As analysts wait to see what the next move will be in the battle for Dollar Thrifty, many think that it is highly unlikely that another bidder will put cash on the table. Currently, Hertz has made its offer for the group and is waiting to see if Avis can come up with something better.
There is the slim possibility that Enterprise might step in, but with its already dominant share of the rental market, it is unlikely that it would gain anti-trust approval for such a move. Neil Abrams of Abrams Consulting Group said that another unlikely scenario would be for one of the larger European companies, such as Sixt or Europcar, to step in with a bid.
Abrams added that he did not think anyone wanted to get into a bidding war with Avis and Hertz at the moment. He went on to say that they were likely to be the only two at the party unless there was a dramatic change of circumstances.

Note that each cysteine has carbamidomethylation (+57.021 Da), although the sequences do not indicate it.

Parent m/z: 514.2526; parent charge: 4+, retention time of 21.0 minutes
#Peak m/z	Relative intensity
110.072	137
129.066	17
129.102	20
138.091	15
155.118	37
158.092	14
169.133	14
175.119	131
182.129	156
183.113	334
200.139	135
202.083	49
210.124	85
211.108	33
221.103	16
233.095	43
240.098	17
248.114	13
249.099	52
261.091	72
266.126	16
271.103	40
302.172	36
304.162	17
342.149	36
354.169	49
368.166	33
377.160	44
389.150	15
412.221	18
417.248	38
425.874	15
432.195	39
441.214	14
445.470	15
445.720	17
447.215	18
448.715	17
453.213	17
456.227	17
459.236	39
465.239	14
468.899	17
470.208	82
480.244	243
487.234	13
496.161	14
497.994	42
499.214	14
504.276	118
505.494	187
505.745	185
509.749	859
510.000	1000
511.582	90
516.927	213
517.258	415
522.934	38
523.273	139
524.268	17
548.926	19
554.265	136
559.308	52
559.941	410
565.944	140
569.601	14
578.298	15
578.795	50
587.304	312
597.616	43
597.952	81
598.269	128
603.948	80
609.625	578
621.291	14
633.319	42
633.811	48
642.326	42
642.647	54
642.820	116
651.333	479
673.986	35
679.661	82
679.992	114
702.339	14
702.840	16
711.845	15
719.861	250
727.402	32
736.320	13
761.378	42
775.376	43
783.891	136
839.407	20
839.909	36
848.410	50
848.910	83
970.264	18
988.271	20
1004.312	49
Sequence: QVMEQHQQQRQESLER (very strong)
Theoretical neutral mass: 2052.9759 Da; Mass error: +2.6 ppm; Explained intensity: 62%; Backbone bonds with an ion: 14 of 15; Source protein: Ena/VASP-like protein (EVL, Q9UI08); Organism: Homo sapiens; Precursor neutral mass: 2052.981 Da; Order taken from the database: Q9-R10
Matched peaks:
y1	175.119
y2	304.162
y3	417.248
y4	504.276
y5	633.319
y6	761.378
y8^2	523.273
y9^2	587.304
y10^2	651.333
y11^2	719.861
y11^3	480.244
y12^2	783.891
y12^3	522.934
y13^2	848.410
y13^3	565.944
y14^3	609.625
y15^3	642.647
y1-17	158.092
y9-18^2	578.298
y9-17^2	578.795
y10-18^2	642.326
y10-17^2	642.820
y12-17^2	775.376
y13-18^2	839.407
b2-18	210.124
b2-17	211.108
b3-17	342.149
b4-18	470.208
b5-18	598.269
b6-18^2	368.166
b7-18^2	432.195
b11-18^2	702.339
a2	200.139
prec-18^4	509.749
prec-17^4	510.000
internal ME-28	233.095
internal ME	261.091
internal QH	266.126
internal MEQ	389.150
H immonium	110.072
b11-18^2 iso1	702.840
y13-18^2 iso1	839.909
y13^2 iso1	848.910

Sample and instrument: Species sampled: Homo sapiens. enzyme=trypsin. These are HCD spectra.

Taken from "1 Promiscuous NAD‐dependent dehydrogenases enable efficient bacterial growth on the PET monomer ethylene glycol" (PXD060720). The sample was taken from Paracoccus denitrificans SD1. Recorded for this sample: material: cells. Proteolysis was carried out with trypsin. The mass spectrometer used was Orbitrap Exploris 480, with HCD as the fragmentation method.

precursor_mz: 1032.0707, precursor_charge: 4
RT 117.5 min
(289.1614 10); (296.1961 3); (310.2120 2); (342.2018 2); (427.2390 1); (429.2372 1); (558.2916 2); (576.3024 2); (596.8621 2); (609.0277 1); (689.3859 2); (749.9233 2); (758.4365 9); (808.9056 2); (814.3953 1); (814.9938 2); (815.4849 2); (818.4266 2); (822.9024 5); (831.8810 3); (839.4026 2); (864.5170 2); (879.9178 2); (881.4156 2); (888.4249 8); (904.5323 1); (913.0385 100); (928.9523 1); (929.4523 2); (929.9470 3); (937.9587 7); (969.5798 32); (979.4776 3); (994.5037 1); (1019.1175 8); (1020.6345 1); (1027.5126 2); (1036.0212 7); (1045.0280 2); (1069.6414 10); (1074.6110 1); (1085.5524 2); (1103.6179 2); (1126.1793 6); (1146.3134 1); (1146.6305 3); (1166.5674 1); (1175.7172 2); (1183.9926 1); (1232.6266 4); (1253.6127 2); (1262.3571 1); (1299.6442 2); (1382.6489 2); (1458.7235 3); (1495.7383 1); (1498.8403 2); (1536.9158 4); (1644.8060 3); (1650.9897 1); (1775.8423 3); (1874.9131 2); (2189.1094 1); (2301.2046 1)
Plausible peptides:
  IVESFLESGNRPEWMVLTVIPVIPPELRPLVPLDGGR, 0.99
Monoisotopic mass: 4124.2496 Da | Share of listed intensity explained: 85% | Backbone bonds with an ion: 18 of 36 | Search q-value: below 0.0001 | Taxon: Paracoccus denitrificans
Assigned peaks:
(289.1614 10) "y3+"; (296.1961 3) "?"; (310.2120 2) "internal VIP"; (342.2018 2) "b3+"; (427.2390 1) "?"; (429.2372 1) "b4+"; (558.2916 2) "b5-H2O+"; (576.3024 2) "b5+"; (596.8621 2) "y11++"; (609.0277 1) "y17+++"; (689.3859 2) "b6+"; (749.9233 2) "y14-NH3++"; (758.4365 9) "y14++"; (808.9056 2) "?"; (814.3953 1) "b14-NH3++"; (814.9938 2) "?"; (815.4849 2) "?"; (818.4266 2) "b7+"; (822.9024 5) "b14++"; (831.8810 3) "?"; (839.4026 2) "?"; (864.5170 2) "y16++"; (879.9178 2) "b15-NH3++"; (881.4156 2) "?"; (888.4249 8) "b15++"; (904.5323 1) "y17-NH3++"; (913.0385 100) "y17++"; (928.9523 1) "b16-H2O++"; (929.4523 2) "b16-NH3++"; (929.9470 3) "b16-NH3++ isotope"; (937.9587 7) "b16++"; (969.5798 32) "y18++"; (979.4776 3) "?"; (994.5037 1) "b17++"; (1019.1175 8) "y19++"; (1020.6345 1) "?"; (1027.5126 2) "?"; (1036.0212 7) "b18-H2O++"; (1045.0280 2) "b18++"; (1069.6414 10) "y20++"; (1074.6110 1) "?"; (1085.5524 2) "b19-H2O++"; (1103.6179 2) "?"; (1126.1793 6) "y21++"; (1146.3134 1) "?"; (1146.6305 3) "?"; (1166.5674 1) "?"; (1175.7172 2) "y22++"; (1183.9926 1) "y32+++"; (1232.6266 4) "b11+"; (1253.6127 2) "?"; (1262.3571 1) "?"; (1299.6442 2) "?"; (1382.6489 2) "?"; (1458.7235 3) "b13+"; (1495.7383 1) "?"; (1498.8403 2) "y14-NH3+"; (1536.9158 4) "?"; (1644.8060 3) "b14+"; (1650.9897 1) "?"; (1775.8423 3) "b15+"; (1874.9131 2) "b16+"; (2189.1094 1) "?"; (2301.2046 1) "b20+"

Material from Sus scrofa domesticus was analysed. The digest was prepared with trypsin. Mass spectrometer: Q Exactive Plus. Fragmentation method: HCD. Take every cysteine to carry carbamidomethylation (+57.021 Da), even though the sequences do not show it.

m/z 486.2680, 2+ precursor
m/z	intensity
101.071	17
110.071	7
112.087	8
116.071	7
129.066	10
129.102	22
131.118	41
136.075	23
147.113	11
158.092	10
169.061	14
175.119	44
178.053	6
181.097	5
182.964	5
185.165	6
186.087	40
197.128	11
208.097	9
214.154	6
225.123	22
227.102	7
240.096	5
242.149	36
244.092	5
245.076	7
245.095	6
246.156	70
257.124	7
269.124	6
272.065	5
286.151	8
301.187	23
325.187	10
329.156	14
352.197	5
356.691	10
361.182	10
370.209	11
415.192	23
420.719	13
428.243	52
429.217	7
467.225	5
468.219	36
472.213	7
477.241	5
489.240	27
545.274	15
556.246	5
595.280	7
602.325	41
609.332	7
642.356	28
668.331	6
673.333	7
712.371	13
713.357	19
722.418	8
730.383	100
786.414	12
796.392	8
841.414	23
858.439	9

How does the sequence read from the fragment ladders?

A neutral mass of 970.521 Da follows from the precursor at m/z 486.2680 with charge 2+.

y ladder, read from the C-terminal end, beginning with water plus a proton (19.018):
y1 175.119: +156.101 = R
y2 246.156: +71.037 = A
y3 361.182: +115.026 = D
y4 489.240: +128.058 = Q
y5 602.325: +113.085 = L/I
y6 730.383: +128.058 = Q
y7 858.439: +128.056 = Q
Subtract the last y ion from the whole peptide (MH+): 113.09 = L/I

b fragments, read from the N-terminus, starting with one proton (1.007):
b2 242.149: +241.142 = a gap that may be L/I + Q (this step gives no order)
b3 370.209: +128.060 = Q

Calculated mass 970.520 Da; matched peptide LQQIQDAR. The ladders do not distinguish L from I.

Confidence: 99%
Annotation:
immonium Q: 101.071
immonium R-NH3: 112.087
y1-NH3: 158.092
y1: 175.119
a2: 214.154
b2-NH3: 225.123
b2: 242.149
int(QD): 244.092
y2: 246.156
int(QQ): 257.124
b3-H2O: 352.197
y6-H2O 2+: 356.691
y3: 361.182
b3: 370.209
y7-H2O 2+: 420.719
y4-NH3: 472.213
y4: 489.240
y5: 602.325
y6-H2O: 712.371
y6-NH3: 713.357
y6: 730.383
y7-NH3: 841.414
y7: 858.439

Hertz has already offered $940 million for Dollar Thrifty, and is viewed by many as the frontrunner in the race. Fund manager of Touchstone Mid Cap Value Fund, Peter Zuger, thinks that Hertz has done the clever thing by going in with a low bid and waiting to see what Avis can do. Hertz will then have to opportunity to reassess the situation and put in a higher counter offer.
It is believed that where Hertz is offering 80 per cent cash and 20 per cent stock for Dollar Thrifty, Avis may make a predominantly stock offer. This could cause problems as the value of Avis stock has dropped by 27 per cent since it announced its intentions of putting in a bid for Dollar Thrifty.